Prativa’s career spans over 25 years in the technology industry. She joins Adobe from IBM, where she served as Vice President of Digital Sales for APAC. Prior to that, she led Sales for IBM India and South Asia where she was responsible for driving revenue for the company’s portfolio of solutions and services. Through her various strategic roles at IBM since joining the company in 2002, Prativa has a wide range of experience including leading business transformations, scaling teams to meet hyper growth and evangelising Artificial Intelligence technology with customers. She started her career at PwC India.
Prativa received a Bachelor of Technology in Computer Science and Engineering from Regional Engineering College (now NIT), Rourkela, India. She attended Xavier Institute of Management in Bhubaneswar, India for her Post Graduation in Management, where she specialized in Systems and Finance.
An acknowledged industry leader, Prativa is passionate about building diverse teams and actively mentors women on their leadership journeys.
Justice Vikramjit Sen to head Digital Media Content Regulatory Council
NEW DELHI: The Indian Broadcasting Foundation (IBF) on Monday announced the appointment of former Supreme Court judge Justice Vikramjit Sen as the Chairman of its newly formed self-regulatory body Digital Media Content Regulatory Council (DMCRC).
Besides, six other eminent industry members which include filmmaker Nikkhil Advani, writer and director Tigmanshu Dhulia, filmmaker and writer Ashwiny Iyer Tiwari, content producer and distributor Banijay Group CEO and founder Deepak Dhar would also be part of the self-regulatory body, IBF said in a statement.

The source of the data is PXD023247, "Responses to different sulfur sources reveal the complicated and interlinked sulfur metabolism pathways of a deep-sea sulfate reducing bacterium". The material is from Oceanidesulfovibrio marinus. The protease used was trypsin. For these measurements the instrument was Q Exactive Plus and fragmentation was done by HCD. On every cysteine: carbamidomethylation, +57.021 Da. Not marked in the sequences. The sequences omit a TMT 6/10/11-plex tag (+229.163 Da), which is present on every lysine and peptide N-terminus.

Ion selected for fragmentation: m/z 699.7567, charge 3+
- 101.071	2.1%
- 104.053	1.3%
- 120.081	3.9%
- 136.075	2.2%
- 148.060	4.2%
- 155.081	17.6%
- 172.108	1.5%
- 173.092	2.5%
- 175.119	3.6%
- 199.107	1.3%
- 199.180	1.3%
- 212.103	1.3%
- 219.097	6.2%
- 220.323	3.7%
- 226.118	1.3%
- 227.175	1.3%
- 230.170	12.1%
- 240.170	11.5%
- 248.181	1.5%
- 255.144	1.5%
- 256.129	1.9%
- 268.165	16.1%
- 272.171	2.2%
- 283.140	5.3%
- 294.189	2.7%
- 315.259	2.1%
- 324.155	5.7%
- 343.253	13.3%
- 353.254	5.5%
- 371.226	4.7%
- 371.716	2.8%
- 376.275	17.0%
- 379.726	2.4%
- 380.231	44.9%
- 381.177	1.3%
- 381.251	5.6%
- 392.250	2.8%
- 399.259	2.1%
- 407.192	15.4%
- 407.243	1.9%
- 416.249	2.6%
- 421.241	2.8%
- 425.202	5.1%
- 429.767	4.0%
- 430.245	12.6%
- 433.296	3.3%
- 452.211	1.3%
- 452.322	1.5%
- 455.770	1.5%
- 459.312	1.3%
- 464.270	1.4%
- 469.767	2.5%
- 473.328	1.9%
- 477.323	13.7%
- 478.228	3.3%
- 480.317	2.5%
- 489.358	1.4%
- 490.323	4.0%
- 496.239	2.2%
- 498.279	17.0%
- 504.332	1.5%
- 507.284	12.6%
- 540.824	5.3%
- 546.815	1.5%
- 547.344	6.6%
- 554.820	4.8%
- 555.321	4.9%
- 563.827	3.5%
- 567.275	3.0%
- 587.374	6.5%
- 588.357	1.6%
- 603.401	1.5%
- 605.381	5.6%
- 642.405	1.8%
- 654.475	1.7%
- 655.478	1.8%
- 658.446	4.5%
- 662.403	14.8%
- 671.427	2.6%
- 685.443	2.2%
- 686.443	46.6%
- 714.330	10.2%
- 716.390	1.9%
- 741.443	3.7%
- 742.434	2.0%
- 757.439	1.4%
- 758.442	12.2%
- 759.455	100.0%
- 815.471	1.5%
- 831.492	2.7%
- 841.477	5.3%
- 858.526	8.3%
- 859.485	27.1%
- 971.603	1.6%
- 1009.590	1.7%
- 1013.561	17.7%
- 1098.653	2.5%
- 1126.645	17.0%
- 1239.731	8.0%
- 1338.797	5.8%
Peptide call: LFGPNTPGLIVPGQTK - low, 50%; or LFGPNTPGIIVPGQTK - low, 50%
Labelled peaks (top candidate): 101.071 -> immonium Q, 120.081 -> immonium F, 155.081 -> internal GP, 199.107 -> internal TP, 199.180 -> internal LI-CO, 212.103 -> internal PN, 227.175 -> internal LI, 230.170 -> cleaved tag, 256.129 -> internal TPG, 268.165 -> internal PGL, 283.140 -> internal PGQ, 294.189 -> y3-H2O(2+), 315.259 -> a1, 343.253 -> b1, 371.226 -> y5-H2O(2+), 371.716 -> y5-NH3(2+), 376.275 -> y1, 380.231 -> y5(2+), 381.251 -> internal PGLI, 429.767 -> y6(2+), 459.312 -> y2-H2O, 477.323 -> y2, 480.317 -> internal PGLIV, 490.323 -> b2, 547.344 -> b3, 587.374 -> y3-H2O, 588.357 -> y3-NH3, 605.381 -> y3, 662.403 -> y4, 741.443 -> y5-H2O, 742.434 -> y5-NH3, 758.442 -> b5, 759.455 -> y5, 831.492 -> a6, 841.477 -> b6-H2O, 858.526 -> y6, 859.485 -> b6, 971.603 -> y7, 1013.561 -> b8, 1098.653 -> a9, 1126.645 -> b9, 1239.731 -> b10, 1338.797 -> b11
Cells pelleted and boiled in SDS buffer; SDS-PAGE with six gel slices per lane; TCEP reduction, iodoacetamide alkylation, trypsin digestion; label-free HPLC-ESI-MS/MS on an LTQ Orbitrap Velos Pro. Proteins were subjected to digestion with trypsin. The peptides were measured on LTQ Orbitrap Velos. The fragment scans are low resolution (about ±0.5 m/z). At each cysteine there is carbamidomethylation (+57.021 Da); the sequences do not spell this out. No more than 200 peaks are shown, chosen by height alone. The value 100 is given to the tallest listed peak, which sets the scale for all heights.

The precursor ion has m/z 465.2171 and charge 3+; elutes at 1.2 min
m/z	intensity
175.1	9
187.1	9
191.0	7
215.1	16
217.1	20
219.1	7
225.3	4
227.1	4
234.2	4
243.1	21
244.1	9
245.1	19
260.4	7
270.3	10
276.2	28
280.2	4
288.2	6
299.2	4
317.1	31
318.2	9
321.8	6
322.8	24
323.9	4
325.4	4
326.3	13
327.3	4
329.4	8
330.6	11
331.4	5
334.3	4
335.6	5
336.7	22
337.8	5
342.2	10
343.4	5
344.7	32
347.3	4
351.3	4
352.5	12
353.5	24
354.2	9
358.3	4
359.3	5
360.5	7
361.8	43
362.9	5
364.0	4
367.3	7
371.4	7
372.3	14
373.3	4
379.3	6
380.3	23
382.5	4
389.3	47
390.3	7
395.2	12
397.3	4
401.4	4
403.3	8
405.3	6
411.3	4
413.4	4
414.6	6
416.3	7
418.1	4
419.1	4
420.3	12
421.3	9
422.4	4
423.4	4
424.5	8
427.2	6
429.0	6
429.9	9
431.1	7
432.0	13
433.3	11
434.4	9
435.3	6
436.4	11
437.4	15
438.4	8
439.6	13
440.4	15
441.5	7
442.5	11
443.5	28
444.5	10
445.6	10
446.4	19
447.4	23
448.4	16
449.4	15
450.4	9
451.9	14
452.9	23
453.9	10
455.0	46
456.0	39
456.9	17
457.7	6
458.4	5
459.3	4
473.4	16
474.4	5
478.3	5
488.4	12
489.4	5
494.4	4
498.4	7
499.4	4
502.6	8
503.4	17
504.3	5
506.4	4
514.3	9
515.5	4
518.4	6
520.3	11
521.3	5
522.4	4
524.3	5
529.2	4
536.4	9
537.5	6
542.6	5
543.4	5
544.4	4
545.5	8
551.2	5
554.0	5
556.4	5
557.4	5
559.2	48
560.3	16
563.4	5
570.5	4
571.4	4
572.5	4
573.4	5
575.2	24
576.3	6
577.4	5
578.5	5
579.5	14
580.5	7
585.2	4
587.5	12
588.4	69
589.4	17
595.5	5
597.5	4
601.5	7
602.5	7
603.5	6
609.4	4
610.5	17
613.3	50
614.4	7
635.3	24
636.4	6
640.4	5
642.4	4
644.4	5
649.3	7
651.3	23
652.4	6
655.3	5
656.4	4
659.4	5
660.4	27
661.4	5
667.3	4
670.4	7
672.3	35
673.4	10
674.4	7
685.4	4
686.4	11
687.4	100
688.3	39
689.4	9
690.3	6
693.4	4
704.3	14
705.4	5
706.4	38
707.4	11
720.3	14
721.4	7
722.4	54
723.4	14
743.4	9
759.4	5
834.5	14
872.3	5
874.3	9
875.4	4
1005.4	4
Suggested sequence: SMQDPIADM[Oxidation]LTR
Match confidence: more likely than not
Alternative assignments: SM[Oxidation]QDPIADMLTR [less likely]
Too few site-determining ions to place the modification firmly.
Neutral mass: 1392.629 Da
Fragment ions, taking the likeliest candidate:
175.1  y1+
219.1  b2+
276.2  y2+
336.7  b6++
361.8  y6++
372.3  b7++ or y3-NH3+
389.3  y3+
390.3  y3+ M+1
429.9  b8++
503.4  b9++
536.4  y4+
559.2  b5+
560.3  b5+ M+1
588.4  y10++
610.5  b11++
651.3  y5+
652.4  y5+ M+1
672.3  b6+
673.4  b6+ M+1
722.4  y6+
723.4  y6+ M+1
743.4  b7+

This Council also includes – Sony Pictures General Counsel Ashok Nambisan and Star and Disney India Chief Regional Counsel Mihir Rale, it added.
“The Council constitutes prominent personalities from the Media & Entertainment industry and Online Curated Content Providers (OCCPs), with experience in IPR, programming and content creation,” it said.
IBF, the apex body of broadcasters, had last week announced to expand to cover digital streaming platforms and is soon going to be renamed as Indian Broadcasting & Digital Foundation (IBDF).
The move was done to bring together the broadcasters and OTT (over-the-top) platforms. It had also announced a self-regulatory body DMCRC for digital OTT platforms.
“The self-regulatory body which is formed as per the mandate of the Information Technology (Intermediary Guidelines and Digital Media Ethics Code) Rules, 2021 with active consultation amongst the creative industry fraternity is expected to create a credible, robust and practical code for content, with an inclusive and fair governance structure,” said IBF.
Commenting over the development IBF President K Madhavan said this is a historical moment for the stakeholders — media and entertainment industry, the policymakers and the subscribers of the OTT platforms.
“I look forward to working with the Council whose mandate is to ensure freedom of expression of the Indian creative industry as well as help the discerning audience of the OTT platforms to have unhindered access to world-class and differentiated content,” he said.
IBF represents television broadcasting and its members provide channels and programmes that deliver about 90 per cent of television viewership in India.
The Indian subscription video-on-demand industry is witnessing faster growth and it has been further expedited after the pandemic. It is expected to have the fastest growth in the media and entertainment sector for next coming years.
According to a The PwC Global Entertainment & Media Outlook 2020-2024, the Indian Media & Industry sector is expected to grow at a 10.1 per cent compound annual growth rate to reach USD 55 billion by 2024.
In terms of individual segment market size as a percentage of total industry revenue, OTT video is expected to see the largest gain and reach 5.2 per cent by 2024, it said.
Source: Press Trust of India